It really does look like these ducks are walking on water – in fact it has been really cold over the last few days and there was a thick layer of ice just below the surface of this pool in Nantwich. The ducks were making the most of it!
With good weather forecast for this evening, I was looking forward to an hour or so of sunset photography in Chester while my wife was visiting friends nearby. Sadly it wasn’t to be – the rain started as I got to Chester and didn’t let up until I left. It was too wet to hang around outside, so I just managed a few shots from under cover.
This spot, Meols, on the Wirral Peninsula, is the closest sea to us. It’s about 75 miles away, or an hour and a quarter by car. I’d seen photos of the boats stranded there at low tide, but hadn’t realized that what looks like a sandy beach is actually rather nasty black sludge, definitely not for walking on! So the only photo I could take was from the concrete slipway, but at least the sunset was good…
‘Merry Mole’ wine? – you have to be kidding! No this is straight up – the waiter’s recommendation at dinner tonight at the hotel we are staying at with friends in Cheshire. And actually, although I’ve never had wine before from Moldova, it wasn’t bad at all. Long live moles!
Mono seems to suit graveyards…
This little cottage is one of a row of similar buildings along the High Street in Farndon, in Cheshire. It’s pretty typical of the style of properties here, although there are inevitably some very modern houses just away from the village centre.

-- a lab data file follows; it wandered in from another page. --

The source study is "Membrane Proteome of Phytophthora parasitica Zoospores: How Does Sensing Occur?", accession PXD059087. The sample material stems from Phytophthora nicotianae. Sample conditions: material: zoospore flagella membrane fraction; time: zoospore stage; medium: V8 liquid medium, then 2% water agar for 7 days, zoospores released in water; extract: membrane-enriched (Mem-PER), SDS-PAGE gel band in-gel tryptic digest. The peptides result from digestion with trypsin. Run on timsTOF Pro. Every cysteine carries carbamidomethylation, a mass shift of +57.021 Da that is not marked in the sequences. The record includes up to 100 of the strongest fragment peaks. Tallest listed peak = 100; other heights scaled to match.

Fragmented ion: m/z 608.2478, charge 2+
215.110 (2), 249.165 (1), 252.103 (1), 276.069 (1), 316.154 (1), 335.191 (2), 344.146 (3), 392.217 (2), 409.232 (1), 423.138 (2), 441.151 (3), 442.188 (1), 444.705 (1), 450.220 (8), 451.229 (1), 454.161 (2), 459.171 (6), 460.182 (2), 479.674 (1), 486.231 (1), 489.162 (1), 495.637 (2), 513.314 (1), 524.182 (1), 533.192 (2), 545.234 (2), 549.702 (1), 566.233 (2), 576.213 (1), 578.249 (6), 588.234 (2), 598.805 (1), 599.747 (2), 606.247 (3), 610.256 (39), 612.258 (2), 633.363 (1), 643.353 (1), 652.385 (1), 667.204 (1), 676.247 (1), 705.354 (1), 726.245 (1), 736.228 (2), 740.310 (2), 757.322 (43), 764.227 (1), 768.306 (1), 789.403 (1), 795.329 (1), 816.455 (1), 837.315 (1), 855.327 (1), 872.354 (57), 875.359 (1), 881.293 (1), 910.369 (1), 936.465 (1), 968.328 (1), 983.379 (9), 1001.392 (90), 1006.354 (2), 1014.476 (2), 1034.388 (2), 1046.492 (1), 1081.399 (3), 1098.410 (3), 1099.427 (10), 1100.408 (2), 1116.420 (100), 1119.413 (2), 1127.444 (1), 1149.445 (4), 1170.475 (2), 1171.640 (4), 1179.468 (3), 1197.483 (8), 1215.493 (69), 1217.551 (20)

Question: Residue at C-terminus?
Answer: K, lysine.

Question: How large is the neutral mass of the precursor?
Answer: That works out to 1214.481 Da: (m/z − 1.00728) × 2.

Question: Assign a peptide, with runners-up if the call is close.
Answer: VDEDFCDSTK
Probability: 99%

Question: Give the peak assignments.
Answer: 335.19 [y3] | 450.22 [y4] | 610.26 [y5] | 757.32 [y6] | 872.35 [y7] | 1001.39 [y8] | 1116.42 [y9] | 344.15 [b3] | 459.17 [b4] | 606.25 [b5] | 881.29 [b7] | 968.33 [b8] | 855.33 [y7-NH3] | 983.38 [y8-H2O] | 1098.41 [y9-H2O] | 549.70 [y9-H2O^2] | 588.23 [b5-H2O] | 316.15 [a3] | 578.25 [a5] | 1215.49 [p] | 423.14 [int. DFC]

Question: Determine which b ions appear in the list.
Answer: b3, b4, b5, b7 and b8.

On a dry summer’s day, the canal towpath at Audlem would be heaving with people. As well as locals (many of them dog-walkers) there would be lots of tourists too, but today’s wet and windy weather kept them all away.
44 High Street, Nantwich, Cheshire, better known as ‘Queen’s Aid House’. Built in 1583 by one Thomas Cleese after a fire destroyed much of the town, it’s name reflects the help given by Queen Elizabeth 1 in raising funds to rebuild the town. Currently used as a cafe, it’s also been a shop and a private dwelling during its 400+ year history.
This Grade 2 listed building in Nantwich by Ernest H. Edleston, built in 1911, is in the French Baroque style of the late 17th century. It is one of over 100 listed buildings in the town, some dating back to just after 1583 when a fire destroyed most of the town. Bullseye or ‘oeil de boeuf’ windows are typical of the style.
And so it runs, away into the distance… I remember my parents putting me on a (steam) train to London back in the 1950s to stay with my grandparents for a holiday – I still feel that same sense of adventure now when I take a trip by train.